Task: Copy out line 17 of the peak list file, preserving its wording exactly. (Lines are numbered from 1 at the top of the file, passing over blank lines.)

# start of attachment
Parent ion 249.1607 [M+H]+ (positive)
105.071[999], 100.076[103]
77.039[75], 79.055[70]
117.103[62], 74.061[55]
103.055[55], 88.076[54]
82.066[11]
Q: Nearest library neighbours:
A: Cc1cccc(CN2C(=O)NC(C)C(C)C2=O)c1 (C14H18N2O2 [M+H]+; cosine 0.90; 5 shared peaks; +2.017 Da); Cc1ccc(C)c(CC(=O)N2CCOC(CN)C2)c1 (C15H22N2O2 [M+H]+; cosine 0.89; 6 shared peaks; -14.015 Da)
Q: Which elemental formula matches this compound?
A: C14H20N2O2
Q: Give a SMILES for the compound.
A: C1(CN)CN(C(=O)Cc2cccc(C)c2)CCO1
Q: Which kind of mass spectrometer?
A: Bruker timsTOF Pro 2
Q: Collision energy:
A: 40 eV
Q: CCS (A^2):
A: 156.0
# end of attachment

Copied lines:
Q: CCS (A^2):